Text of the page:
NEW ORLEANS - The 2010 raid of the Esplanade Pharmacy appeared to be the end of the line for rogue pharmacist Carlton Charles.
“When we entered there in December of 2010, who was behind the counter? Carlton Charles,” recalled DEA Special Agent Warren Rivera. “He didn't even have a pharmacy permit or anything. We actually went in the front door and he's running out of the back door."
The fact that Charles remained in business at all was baffling to law enforcement. Charles had his license yanked back in 2001 after he pleaded guilty to illegal drug sales in Jefferson Parish.
Rivera said after serving probation, Charles went right back to his old habits - distributing narcotics to anyone willing to pay.
But it wasn't what took place over-the-counter that ultimately landed the 61-year-old behind bars.
"The DEA revoked his registration in 2010,” said Rivera. “Since that time, he just continued to do business as usual not in the brick and mortar - dole in and out - but he would do it over the Internet."
When Charles was hit with a 40-count indictment in July his Internet pill mill stretched to all 50 states and the U.S. Virgin Islands.
"This is probably the largest one we have ever seen in our criminal district court," said District Attorney Leon Cannizzaro.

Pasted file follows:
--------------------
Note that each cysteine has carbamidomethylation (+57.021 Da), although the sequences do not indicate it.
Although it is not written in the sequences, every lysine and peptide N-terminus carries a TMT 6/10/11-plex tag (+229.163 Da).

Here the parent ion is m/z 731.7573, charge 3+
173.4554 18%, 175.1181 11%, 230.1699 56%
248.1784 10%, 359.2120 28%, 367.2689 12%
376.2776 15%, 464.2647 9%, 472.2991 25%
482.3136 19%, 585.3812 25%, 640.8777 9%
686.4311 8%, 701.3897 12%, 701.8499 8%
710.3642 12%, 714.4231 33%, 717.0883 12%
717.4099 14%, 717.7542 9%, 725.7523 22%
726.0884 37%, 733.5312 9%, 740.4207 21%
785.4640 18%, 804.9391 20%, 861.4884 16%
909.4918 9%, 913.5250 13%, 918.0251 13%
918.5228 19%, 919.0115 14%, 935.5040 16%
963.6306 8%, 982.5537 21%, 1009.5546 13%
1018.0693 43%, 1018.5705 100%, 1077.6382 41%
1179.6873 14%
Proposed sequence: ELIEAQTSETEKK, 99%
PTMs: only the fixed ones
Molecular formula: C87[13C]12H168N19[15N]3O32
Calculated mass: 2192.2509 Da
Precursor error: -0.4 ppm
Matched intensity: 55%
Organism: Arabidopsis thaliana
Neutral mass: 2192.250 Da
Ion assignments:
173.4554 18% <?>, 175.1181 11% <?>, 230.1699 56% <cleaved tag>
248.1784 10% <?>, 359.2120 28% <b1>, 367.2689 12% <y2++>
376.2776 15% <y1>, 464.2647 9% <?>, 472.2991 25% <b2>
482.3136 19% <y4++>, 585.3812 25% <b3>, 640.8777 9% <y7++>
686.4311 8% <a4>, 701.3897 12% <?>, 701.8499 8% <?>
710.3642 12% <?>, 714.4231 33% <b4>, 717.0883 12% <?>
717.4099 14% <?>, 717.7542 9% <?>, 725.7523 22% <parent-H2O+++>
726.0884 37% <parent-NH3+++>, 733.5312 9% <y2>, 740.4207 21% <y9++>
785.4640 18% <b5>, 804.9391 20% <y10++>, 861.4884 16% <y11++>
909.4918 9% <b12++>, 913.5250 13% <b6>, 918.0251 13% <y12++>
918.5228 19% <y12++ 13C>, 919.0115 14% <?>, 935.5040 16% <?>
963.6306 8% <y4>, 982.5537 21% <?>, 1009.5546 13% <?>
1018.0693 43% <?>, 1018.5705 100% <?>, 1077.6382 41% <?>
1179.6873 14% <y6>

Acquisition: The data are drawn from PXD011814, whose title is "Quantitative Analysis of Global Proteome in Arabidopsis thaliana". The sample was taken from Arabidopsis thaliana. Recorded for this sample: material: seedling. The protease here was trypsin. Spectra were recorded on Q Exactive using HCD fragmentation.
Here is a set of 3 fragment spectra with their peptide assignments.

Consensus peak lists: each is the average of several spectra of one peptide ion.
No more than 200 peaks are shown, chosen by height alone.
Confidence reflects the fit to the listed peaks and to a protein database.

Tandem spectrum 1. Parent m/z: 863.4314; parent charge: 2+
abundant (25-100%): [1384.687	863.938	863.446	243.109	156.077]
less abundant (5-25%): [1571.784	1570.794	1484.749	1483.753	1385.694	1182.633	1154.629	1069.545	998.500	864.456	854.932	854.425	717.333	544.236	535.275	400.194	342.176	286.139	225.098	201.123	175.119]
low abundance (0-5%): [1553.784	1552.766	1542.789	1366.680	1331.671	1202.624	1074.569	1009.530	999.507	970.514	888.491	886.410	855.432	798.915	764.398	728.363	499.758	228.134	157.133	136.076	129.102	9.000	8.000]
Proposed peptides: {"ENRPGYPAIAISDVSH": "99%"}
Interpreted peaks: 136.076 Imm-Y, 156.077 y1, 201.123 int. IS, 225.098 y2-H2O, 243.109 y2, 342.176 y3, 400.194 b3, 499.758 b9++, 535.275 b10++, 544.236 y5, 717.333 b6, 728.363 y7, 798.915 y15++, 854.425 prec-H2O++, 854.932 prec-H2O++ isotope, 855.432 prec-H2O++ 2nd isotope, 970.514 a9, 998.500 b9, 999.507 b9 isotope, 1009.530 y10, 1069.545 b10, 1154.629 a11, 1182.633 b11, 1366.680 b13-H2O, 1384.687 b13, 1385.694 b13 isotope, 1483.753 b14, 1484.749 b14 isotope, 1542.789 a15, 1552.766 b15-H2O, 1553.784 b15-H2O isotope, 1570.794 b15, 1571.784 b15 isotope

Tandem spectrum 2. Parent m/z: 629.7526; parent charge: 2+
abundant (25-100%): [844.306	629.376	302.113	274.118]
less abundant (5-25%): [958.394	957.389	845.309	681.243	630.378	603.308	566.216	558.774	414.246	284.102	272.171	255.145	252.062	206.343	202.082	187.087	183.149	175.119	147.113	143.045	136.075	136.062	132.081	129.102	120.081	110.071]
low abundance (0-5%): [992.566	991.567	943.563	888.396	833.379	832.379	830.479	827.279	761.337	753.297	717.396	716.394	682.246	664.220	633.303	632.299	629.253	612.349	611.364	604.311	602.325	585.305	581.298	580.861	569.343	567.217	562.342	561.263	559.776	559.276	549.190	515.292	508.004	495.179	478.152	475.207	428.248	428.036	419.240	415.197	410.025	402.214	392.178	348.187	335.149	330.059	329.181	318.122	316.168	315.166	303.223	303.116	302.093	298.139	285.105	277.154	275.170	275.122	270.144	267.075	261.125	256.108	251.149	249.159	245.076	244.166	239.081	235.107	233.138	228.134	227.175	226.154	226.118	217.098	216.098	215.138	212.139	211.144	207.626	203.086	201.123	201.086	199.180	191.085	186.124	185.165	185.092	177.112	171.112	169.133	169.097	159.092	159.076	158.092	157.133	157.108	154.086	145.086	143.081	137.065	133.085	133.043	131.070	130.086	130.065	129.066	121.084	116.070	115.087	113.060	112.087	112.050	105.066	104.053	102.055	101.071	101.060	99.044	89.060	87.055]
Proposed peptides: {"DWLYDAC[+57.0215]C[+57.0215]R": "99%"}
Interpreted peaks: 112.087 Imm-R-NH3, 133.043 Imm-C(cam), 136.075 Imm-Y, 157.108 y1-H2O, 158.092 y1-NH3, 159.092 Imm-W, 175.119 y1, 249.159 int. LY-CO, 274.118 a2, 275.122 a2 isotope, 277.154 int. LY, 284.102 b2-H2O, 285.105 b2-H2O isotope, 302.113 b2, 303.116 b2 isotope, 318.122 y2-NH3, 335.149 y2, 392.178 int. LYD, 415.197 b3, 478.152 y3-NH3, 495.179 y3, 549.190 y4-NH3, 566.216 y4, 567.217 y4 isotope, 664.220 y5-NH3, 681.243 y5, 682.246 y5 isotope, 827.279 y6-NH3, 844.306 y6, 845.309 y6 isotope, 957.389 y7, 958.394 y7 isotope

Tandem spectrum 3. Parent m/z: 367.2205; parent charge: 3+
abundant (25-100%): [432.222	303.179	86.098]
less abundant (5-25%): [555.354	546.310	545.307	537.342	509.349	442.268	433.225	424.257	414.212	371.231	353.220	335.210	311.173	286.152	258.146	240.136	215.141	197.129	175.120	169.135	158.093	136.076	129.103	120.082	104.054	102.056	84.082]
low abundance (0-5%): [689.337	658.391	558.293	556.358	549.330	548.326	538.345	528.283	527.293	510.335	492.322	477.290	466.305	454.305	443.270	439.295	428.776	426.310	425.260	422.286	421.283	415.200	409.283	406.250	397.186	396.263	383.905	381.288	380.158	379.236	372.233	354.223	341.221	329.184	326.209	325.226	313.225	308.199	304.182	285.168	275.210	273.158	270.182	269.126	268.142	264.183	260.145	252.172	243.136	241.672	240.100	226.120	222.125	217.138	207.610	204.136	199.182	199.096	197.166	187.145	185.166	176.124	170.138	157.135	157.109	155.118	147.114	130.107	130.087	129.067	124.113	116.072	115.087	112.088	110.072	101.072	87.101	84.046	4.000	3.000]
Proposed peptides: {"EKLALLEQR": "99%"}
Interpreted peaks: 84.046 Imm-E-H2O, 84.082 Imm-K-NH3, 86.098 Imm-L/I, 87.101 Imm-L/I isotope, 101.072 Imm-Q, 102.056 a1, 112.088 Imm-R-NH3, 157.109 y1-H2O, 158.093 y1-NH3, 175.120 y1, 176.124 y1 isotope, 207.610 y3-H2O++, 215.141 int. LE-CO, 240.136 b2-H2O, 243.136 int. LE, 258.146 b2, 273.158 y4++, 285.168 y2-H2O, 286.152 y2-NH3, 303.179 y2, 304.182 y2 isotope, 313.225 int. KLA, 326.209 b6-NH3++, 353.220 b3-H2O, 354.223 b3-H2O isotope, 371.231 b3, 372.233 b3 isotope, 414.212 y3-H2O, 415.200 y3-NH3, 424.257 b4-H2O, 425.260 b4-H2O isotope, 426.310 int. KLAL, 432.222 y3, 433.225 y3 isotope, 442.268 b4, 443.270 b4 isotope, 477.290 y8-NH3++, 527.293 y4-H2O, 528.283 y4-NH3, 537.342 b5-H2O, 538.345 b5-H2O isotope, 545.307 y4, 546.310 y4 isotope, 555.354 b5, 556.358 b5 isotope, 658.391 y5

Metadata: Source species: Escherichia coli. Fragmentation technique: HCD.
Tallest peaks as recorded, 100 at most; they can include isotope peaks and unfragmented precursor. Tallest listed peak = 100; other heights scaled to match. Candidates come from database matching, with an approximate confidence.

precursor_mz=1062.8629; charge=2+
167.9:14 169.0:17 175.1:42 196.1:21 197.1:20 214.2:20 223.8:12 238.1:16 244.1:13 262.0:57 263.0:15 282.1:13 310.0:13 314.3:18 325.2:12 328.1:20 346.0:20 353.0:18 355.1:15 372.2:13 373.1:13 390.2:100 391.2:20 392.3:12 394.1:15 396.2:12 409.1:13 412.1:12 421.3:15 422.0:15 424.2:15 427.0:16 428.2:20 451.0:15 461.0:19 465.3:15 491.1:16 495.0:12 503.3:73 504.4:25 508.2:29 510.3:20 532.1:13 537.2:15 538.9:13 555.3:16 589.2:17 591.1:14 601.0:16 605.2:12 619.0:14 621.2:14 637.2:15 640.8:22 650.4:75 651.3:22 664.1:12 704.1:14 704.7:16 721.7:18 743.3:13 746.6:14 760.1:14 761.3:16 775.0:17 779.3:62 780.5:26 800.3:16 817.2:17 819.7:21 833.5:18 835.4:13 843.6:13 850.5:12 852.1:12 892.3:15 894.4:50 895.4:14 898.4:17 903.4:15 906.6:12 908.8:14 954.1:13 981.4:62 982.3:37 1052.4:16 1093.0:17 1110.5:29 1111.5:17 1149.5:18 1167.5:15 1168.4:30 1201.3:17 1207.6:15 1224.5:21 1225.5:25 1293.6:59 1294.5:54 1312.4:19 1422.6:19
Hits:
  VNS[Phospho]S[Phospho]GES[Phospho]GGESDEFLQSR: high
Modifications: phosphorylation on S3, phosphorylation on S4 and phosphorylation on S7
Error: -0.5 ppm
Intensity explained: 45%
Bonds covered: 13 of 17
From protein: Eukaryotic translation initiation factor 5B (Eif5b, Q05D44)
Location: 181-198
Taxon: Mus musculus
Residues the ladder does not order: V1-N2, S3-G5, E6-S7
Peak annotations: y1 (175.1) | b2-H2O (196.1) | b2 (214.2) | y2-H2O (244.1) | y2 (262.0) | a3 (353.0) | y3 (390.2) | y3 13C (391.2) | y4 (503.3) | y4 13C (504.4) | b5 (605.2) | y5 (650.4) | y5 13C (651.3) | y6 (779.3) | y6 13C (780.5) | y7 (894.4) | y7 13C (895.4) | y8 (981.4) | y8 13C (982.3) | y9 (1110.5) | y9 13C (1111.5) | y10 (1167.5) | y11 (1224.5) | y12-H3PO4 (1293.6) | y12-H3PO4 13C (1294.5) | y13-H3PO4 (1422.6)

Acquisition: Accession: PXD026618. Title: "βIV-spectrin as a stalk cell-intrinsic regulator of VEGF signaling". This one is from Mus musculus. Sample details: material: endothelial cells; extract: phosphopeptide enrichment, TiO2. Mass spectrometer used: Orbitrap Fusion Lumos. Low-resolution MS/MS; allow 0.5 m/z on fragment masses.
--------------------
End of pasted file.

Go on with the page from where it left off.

These types of cases usually go straight to federal court. But in this case, the DEA went to state court, where Cannizzaro was happy to take up the case.
In a surprise plea bargain, Charles agreed to a 25-year sentence with a promise that his wife would be spared jail time. But now Charles is back in court with a new attorney asking for a sentence reduction.
"Under the law, he's entitled to file for a reconsideration of sentence based on a variety of different things, including mitigating circumstances, that never went to the judge prior to the sentencing," said attorney Vinny Mosca.
Law enforcement was not aware of a document, discovered by Eyewitness News that shows that after Hurricane Katrina the Department of Homeland Security rented space in Esplanade Pharmacy for $1,000 a month.
In late 2011, a full year after the pharmacy was raided, Charles signed an option agreement to sell property to HANO. The deal for the empty lot in Treme never went through but records show that Charles pocketed $6,000 for signing the option.
Mosca said these government deals could help Charles get his sentence cut.
If Charles does get back into court, Agent Rivera would like to make sure that the judge is made aware of what his agents witnessed during months of surveillance.
"We actually saw him leaving the pharmacy, Esplanade Pharmacy, with big black garbage bags over his shoulder like Santa Claus, and it was all full of pharmaceuticals."
Charles' has been given a January deadline to file the reasons his sentence should be reduced.
Three of Charles' co-defendants, including his wife Gwendolyn, have also pleaded guilty. She's on probation after receiving a suspended sentence.